Examining a Dump File
Now that you've created a dump file and loaded it into Windbg, let's dig into it and see what IIS was doing. Type kb, which stands for Stack Backtrace, in the prompt window, then press Enter. Output similar to that in Figure 2 appears. This output tells you what the active thread was doing at the time the dump was created. The output in Figure 2 shows five columns to the left of the function names. These columns are

  • ChildEBP (column 1)
  • RetAddr (column 2)
  • Args to Child (columns 3 through 5)

(For now, don't worry about what these five columns mean. I'll explain the columns and functions as I use them in specific scenarios in future articles.)

Look at the functions that have been called. The top function (i.e., ntdll!ZwReadFile) is the most recently executed function. This function should be the top item for thread 0 in any dump of the inetinfo.exe process. (Note that other threads in inetinfo.exe and all threads in other processes will most likely have different functions on top.) You should see a stack similar to the one in Figure 2 on any dump file you generate from inetinfo.exe. If you don't see such a stack, you might have received a symbol mismatch error, which means that the symbols weren't lined up properly (i.e., the loaded symbol file doesn't match the module that it's supposed to represent). You might see some variations in thread 0, but the stack should end up with ZwReadFile as the top function.

However, what if you wanted to see what all the threads were doing? You can type the command


in the prompt window, where the tilde (~) means run the command on a thread different from the current one, the asterisk (*) means that you want all threads, and Kb is the command that should be run on all threads. Depending on where your symbols reside, this command can take a while to execute. Be patient, and wait for the prompt to return to the prompt window. When the command finishes running, browse through the results. Can you tell what the threads were doing based on the function names you get back? Figure 3 shows one thread that comes up repeatedly in dump files.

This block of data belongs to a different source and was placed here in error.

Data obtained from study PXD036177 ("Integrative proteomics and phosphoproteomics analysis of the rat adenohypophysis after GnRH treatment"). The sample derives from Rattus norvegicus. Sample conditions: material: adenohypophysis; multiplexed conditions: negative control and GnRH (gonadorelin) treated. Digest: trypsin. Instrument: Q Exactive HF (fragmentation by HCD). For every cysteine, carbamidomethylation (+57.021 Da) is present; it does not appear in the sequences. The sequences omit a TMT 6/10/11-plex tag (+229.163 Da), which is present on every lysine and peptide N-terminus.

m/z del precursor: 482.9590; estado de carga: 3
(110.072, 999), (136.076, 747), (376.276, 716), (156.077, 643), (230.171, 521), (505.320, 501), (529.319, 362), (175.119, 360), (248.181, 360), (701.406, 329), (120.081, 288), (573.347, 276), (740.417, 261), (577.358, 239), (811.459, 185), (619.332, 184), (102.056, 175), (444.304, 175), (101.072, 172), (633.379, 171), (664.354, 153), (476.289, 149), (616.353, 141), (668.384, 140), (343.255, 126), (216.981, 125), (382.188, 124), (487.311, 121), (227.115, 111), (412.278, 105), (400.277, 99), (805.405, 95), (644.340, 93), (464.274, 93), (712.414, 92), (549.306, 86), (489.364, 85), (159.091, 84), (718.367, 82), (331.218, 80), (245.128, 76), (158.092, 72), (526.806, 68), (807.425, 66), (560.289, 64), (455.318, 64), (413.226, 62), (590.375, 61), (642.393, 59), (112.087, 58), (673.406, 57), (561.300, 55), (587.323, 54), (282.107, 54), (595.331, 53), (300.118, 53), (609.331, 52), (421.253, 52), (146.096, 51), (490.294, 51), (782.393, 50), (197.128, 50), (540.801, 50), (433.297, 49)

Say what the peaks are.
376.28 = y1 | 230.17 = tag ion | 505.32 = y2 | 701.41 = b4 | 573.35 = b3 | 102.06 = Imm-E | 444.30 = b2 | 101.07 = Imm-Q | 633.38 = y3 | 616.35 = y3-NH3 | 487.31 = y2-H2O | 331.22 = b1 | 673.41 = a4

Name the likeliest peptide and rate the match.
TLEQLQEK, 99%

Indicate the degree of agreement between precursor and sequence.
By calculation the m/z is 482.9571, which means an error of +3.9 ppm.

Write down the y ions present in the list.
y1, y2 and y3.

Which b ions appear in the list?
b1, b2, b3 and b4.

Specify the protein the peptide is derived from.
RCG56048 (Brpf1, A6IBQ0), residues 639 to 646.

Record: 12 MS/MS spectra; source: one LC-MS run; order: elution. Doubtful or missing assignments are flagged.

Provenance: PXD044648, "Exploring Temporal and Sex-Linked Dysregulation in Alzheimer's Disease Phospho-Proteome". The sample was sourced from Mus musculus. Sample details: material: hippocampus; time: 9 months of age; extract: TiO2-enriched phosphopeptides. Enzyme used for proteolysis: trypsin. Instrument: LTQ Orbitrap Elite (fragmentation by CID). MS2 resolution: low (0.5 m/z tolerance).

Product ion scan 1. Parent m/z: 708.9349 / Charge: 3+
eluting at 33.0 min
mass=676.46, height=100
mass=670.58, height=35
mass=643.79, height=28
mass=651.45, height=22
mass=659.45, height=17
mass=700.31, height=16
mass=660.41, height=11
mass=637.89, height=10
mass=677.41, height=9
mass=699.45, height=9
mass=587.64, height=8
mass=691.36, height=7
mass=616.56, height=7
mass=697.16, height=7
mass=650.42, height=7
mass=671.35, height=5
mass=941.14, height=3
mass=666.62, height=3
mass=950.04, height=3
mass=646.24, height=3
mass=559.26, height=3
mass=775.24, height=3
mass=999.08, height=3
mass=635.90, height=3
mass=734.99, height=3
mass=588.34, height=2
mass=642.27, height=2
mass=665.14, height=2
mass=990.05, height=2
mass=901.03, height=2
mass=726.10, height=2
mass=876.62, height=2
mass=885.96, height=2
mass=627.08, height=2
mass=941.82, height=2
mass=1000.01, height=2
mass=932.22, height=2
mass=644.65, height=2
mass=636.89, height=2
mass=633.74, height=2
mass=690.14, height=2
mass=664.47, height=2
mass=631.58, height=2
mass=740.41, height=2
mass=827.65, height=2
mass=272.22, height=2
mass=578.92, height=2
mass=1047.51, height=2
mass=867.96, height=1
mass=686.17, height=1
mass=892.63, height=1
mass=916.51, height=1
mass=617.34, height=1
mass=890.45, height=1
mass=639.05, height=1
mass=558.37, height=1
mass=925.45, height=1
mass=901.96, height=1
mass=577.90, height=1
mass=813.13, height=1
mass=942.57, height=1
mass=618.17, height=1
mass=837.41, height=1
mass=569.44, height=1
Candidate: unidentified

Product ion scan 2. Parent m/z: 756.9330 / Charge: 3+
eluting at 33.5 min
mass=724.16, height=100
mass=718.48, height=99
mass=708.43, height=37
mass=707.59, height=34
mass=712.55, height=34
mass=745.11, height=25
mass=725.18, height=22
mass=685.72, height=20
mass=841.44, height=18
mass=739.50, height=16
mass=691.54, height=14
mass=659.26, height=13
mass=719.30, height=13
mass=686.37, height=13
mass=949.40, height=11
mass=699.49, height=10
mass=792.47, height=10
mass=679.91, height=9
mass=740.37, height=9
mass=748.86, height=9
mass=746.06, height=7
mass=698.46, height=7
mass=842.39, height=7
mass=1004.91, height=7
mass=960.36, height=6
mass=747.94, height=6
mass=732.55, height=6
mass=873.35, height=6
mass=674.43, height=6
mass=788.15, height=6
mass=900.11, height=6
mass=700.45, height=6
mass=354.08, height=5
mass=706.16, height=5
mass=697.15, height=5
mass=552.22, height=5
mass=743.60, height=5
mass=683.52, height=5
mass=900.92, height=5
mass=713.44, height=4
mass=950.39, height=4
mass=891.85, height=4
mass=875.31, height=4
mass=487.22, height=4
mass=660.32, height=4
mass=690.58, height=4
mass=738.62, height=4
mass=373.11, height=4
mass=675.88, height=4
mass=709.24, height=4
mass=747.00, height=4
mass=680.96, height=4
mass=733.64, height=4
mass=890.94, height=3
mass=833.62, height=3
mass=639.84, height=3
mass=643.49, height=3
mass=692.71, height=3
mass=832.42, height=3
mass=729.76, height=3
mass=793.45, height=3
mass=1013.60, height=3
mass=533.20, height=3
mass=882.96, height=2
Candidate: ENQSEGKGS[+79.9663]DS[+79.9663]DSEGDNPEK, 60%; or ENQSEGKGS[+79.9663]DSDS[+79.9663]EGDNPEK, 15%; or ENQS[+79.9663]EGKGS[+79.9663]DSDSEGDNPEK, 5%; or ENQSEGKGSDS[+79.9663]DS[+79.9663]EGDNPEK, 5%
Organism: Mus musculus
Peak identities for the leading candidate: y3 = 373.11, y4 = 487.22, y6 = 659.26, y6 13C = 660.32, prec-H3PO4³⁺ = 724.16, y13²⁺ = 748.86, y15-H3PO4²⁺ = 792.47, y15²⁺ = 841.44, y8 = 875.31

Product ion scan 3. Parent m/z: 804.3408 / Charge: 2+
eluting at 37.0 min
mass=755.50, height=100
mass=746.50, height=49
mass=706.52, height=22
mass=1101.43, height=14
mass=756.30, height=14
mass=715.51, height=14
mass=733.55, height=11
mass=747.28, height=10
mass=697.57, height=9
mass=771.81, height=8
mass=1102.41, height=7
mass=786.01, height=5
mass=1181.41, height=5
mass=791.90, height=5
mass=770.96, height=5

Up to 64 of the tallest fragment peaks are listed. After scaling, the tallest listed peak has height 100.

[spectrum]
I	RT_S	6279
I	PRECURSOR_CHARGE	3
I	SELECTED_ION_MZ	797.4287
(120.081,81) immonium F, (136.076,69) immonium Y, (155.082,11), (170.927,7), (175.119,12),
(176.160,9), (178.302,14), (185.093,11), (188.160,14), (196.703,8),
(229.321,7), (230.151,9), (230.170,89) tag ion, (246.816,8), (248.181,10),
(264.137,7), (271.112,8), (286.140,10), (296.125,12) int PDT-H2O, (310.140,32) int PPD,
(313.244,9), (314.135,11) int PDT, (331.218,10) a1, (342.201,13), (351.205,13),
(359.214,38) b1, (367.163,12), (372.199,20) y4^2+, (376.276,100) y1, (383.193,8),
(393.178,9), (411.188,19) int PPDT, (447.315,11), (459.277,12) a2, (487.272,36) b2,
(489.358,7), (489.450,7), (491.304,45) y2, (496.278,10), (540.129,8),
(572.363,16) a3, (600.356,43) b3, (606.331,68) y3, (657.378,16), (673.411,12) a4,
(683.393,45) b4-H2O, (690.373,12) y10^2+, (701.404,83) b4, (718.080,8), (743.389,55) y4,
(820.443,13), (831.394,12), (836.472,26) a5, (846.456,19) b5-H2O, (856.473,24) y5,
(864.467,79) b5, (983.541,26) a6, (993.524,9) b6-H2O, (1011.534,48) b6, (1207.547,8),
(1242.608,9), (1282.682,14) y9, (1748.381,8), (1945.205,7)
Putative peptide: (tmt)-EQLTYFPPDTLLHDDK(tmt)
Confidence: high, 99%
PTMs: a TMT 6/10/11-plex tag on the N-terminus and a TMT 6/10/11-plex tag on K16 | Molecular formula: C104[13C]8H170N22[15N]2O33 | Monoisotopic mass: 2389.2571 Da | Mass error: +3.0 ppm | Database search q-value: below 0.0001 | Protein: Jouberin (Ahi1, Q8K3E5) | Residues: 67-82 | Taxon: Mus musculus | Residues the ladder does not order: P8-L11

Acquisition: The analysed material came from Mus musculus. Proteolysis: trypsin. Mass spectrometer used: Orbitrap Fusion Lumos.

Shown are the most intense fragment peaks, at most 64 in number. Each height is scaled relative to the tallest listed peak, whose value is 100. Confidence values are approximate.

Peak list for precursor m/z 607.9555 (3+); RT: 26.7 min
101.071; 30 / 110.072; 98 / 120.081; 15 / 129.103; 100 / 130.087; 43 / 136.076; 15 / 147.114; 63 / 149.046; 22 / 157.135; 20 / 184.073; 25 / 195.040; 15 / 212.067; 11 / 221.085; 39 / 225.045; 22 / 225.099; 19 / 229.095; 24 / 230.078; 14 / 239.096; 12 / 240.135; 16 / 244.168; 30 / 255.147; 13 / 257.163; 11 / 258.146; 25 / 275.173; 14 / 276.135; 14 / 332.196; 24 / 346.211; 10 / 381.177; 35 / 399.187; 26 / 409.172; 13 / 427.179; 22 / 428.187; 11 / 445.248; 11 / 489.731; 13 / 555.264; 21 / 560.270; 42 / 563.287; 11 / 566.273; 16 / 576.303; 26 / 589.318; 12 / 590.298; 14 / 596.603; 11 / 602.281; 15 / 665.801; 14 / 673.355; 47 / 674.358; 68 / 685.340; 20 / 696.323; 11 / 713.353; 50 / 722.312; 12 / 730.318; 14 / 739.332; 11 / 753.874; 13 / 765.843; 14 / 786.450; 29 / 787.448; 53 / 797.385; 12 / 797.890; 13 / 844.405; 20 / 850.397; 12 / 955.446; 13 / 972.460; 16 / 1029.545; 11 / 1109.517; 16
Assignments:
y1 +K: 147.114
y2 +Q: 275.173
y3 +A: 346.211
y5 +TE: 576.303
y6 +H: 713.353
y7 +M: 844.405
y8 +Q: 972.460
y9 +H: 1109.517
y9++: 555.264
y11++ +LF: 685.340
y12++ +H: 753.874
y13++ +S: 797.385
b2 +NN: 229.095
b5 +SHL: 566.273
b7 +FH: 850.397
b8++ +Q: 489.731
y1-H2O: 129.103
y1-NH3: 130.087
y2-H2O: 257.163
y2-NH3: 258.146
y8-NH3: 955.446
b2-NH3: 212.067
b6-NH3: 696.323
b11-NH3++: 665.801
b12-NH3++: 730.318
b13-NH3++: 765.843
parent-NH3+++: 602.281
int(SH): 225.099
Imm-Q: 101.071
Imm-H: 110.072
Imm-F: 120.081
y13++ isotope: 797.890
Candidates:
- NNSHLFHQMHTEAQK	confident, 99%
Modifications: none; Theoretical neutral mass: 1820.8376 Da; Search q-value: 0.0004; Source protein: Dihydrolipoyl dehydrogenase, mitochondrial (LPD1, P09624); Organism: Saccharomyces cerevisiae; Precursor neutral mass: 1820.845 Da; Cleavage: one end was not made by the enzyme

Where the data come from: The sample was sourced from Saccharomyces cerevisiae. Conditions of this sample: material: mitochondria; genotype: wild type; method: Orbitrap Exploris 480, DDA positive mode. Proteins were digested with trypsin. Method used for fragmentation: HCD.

The stack in Figure 3 is the most important stack to remember because it shows that the Asynchronous Thread Queue (ATQ) has at least one thread (the current thread) listening for an incoming request, which means that IIS can handle a static request (e.g., .htm, .jpg). For information about the ATQ, see "Diagnosing Problems in IIS," May 2001. If your server appears to be hung completely (i.e., it serves no files) and you see this thread stack in a dump file taken from the server at the time of the hang, you can be sure that incoming requests aren't making it to IIS and that a network or connectivity problem is occurring.

Here's another basic command with which you should be familiar. Type the command


in the prompt window, then press Enter. You'll receive a response showing the path to your symbol files. If you want to change the path or add another path, you can do so by typing the !sympath command followed by the paths you want. You just separate multiple paths by a semicolon (;). After you've entered a new symbol path, you need to make the current dump file start reading from the new path. To make the dump file read the new path, type


in the prompt window. Notice the period (.) at the beginning of the command. You must include the period for the command to work.

Another useful command is lm, which lists all loaded modules in memory. With this list, you can see exactly which modules are running. This list often shows modules that you thought had been removed (e.g., Internet Server API—ISAPI—filters). Figure 4, page 3, shows sample (incomplete) output from running the lm command on the inetinfo.exe dump file.